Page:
Auctions and Brokerage
Coachwork by Scaglietti
From the Tony Shooshani CollectionOriginal Owner, Italy (acquired new in 1969)George Goodrich, San Francisco, California (acquired circa 1970)Akira Stevan Patrick, Woodside, California (acquired from the above circa 1979)Gullwing Motor Cars, Astoria, New York (acquired from the above in 2013)Tony Shooshani, Beverly Hills, California (acquired from the above in March 2014)
This outstanding example of Ferrari’s first production Dino road car is one of the few surviving examples of only 153 built. Though the Ferrari Dino’s inception is often linked to the introduction of the Dino 206 S Speciale show car on Pininfarina’s stand at the 1965 Paris Salon, the mid-engine model’s lineage can be traced even earlier.
In 1956, Enzo Ferrari’s son Alfredino postulated technical details for a new racing V-6, but he passed away before the motor was ever built. The proposed engine was eventually developed for Formula 2 racing and then two-literclass sports car competition, appearing in mid-1960s racing models like the 196 SP and the 206 S Dino. These cars and their engines were named in honor of Dino Ferrari, and the motors even bore his signature.
“I love the Dino because it’s what Enzo did to pay homage to his son,” says the consignor, Tony Shooshani, who owns three other Dino GTs. “The model was pushing forward and keeping his son’s memory alive.”
Marketing and manufacturing was arranged with Fiat, and the Dino finally entered production as a road car in late 1968, with the 206 GT nomenclature denoting a 2.0-liter V-6. While the Dino GT continued in the same basic appearance over the following six years, only the 206 GT that was produced until late 1969 featured an all-alloy body, along with distinctive features such as a wood-rimmed steering wheel, chrome-plated locking fuel-filler cap, narrow exhaust tips, and knock-off Cromodora wheels.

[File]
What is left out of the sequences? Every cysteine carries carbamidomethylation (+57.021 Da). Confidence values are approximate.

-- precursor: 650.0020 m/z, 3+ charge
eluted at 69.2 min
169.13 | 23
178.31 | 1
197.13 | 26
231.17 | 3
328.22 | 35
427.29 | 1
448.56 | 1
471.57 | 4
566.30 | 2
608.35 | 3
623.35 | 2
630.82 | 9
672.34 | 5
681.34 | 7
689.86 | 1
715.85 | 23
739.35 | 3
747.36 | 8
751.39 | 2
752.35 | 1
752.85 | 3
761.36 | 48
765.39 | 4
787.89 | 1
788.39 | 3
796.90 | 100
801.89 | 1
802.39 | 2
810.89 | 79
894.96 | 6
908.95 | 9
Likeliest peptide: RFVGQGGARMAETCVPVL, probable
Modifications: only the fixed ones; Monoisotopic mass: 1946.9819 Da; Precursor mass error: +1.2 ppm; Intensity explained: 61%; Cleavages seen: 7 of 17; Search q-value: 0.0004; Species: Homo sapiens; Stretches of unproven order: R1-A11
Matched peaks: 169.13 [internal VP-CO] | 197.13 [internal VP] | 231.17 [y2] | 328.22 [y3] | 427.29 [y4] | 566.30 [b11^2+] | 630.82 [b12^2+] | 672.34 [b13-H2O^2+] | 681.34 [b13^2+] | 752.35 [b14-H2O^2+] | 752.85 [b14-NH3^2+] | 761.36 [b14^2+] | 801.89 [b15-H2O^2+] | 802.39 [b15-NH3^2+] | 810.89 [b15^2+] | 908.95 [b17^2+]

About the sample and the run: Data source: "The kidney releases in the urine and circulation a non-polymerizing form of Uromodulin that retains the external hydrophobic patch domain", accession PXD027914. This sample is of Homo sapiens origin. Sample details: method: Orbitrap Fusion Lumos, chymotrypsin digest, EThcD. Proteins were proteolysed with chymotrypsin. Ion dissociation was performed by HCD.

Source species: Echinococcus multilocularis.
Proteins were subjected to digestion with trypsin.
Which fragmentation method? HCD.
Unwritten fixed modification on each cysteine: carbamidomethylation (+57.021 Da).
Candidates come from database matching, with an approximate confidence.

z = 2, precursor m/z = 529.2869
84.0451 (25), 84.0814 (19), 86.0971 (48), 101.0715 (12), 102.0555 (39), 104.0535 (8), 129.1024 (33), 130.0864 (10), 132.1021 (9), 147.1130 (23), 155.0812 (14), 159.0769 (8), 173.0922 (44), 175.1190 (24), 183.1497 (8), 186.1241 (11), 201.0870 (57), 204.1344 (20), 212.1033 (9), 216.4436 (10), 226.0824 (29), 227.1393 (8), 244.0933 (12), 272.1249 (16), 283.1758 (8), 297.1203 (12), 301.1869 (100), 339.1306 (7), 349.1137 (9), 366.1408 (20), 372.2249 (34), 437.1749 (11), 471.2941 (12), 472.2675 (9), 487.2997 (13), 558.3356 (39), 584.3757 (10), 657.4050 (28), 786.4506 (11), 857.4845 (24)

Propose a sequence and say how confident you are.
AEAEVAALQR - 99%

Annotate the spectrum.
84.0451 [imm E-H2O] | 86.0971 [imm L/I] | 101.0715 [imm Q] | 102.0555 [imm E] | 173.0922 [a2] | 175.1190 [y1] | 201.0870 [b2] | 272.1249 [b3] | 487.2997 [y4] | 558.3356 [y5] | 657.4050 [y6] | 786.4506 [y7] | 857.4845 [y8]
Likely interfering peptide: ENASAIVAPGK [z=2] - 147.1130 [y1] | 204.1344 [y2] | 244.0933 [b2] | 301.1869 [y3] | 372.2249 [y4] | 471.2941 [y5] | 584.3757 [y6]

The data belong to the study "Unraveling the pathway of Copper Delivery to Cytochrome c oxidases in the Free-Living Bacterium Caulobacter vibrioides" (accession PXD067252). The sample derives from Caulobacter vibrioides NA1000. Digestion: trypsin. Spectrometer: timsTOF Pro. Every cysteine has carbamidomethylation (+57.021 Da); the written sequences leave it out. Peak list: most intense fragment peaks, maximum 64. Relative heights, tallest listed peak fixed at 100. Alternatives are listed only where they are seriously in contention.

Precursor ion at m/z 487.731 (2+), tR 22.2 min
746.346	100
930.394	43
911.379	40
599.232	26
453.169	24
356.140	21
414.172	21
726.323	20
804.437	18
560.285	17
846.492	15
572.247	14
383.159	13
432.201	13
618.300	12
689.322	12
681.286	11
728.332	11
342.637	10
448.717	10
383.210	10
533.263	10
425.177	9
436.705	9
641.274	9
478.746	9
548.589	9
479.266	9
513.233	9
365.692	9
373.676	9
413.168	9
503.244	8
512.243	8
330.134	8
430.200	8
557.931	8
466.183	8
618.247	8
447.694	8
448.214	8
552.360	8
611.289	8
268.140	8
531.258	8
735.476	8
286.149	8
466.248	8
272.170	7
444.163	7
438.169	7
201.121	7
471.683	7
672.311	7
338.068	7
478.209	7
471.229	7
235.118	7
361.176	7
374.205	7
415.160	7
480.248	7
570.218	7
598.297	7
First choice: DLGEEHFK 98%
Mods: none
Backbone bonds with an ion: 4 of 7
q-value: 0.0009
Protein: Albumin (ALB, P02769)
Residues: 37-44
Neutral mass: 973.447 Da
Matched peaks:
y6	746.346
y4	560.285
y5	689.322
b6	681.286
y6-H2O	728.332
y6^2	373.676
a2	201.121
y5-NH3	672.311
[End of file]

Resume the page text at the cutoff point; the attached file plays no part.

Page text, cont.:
According to the research of Ferrari expert Marcel Massini, chassis no. 00378 is the 140th example of 153 cars built. Completed by the factory in February 1969, the beautiful 206 was finished in Rosso Chiaro and trimmed with long-grain Skai upholstery. Originally sold into Italian ownership, the car is believed to have remained in Italy through the early 1970s, when it was imported to Northern California.
San Francisco resident George Goodrich retained possession for a few years before selling the car to Akira Stevan Patrick of Woodside, California. The son of Frank Lloyd Wright apprentice William Patrick, Stevan lived on the Midglen Studio estate designed and built by his father and three other Wright apprentices. Steeped in architectural flourishes, it was a fitting backdrop for Pininfarina’s artful design.
Early in his ownership, Mr. Patrick commissioned an exterior refinish in Rosso Dino and had the transaxle and engine rebuilt, after which the car experienced very little use, essentially becoming a display piece for the Midglen Studio. Other than these measures, the 206 GT features a very original interior and correct mechanical and cosmetic appointments throughout. After 35 years of ownership, Mr. Patrick sold the car in 2013 to Gullwing Motor Cars, and the beautiful 206 GT was then purchased by the consignor.
Mr. Shooshani is particularly fond of the Dino model, having owned as many as 15 different examples. “I love driving them,” he says. “I think they’re the most well-balanced mid-engine car that you could ever drive. You can drive them every day and enjoy them and go out and have a blast, and at the end of the day it’s still a Ferrari. I love the way they shift and corner. On a beautiful day on Mulholland Drive, my ideal driver is a Dino.”
Accompanied by a partial factory tool kit and jack, this outstanding 206 GT invites collectors and enthusiasts to celebrate its unique place in Ferrari history. As one of the final examples of the desirable alloy-bodied 206 GT, this handsome Dino would make a brilliant addition to any collection, and will be welcomed at marque gatherings and FCA events.